NAUGATUCK — A group of Naugatuck volunteers traveled to La Plant, S.D. last month to help a Native American tribe.
Seven volunteers from the Naugatuck Congregational Church spent a week on the Cheyenne River Sioux Reservation to help the Lakota Tribe on multiple community building projects.
The group of volunteers, organized by Rev. Gordon Rankin, with help from Simply Smiles, a Connecticut based non-profit organization founded by Naugatuck native Bryan Nurnberger, constructed a new compost system for a community garden and a new three-seat latrine during their stay.
The group also volunteered at an afterschool camp preparing food and playing games with campers.
The camp was held at the local community center where volunteers ate their meals and slept in sleeping bags on the ground.
“There was no privacy,” Rankin said. “It was a room with just a few closets and no running water.”
On the last day, the group emptied a 53-foot long tractor-trailer filled with components to construct two kit houses.
The volunteers, ranging from 16 to 60 years old, with the help of six Simply Smiles staff members, unloaded and organized all of the components in just seven hours.
“The kits contain everything from the walls to electric and pluming materials,” Rankin said.
According to Rankin, in that seven-hour span, the group moved about 45,500 pounds, nearly 23 tons, of material.
The group organized all the components for other groups to assemble the kits in the coming weeks.
Instead of taking a rest, the group went back to volunteer at the camp and help prepare a community meal.
Rankin said that the driver of the tractor-trailer was beside himself.
“Dan, the truck driver, said that it normally takes 12 hours to unload one truck using forklifts and other machines,” Rankin said. “At a drumming ceremony, he was in tears thinking of what we all did.”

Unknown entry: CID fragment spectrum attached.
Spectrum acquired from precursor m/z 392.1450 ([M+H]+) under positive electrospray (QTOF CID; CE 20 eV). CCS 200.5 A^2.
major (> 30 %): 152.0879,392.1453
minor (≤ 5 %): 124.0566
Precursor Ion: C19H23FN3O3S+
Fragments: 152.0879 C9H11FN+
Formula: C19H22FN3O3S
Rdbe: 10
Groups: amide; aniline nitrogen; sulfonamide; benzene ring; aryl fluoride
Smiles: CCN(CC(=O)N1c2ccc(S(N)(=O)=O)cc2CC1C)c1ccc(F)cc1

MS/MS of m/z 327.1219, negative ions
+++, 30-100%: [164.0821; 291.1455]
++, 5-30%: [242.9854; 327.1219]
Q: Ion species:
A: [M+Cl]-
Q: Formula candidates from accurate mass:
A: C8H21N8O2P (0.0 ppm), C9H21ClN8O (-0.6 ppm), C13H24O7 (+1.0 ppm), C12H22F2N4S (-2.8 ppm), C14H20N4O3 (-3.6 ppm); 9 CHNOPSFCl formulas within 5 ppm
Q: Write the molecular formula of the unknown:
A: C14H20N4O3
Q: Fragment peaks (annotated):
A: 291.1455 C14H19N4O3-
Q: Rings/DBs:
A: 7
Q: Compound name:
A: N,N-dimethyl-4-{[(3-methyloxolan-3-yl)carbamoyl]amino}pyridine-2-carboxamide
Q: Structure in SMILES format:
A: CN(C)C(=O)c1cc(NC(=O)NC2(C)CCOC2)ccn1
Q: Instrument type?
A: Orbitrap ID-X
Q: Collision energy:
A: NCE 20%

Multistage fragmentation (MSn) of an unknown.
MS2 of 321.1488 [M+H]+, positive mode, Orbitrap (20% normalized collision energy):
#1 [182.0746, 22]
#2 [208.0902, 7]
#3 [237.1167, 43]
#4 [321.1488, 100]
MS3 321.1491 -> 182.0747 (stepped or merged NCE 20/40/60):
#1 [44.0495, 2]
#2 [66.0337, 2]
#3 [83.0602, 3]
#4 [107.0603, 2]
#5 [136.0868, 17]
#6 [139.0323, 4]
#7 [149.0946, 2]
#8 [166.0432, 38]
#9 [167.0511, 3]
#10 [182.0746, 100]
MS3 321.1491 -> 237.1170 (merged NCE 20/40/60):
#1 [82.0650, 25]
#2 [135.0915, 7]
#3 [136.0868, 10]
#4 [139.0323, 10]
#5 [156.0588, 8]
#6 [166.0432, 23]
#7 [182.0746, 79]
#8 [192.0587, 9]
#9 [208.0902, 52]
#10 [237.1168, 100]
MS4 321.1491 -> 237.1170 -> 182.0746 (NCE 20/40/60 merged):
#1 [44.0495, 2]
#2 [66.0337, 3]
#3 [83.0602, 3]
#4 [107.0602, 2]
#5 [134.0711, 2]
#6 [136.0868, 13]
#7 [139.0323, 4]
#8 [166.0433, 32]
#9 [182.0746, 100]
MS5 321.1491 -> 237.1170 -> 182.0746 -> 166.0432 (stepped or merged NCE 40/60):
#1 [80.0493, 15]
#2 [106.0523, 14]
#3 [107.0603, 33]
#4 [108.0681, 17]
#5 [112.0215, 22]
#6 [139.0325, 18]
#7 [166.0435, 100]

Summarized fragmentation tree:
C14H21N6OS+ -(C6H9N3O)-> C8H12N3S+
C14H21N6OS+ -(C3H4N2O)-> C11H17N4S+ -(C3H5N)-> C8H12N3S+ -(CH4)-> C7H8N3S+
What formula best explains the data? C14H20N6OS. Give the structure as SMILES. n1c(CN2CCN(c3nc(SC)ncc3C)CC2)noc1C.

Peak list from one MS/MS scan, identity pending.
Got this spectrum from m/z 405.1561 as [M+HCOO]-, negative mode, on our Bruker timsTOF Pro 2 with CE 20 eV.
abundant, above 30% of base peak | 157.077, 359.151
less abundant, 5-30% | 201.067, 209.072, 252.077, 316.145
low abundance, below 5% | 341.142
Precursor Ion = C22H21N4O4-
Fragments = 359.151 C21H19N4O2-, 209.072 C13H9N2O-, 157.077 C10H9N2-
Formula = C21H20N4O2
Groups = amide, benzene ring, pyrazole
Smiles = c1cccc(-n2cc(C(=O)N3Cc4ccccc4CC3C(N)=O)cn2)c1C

According to Rankin, many of the Lakota people live in old FEMA trailers and don’t have access to basic accommodations like running water or electricity.
“Trying to describe the [Lakota] people is like trying to describe the good, the bad and the ugly,” Rankin said.
Rankin went on to describe how alcohol and depression are at “pandemic levels” on the reservation and how there is no established health care system.
On the Cheyenne River Reservation, according to the Simply Smiles website, there is 95 percent unemployment and a high school drop out rate of 75 percent.
Suicide is also a major problem on the reservation.
Among the preteen population, Rankin noticed how there is an identity issue.
“The elders cherish their Native American culture and traditions, and they want the younger generations to learn it,” Rankin said. “The reality though is that their way of living is harsher than their culture.”
Rankin described the reservation as, “a worthless piece of land.” He said that farming on the reservation is incredibly difficult.
“When you start to dig, all you hit is clay,” Rankin said.
The people living in La Plant have a very difficult time even paying for food because of sky-high prices and how many do not have their own means of transportation, he continued.
On his first trip to La Plant last year, Rankin and other volunteers helped build a trench to help with farming.
Since his first trip, Rankin saw a major difference in how the Lakota people reacted to the volunteers’ presence.
“It was just indescribable,” he said. “There were tearful goodbyes. It was an amazing change.”
Rankin plans to organize another trip to La Plant in May 2015.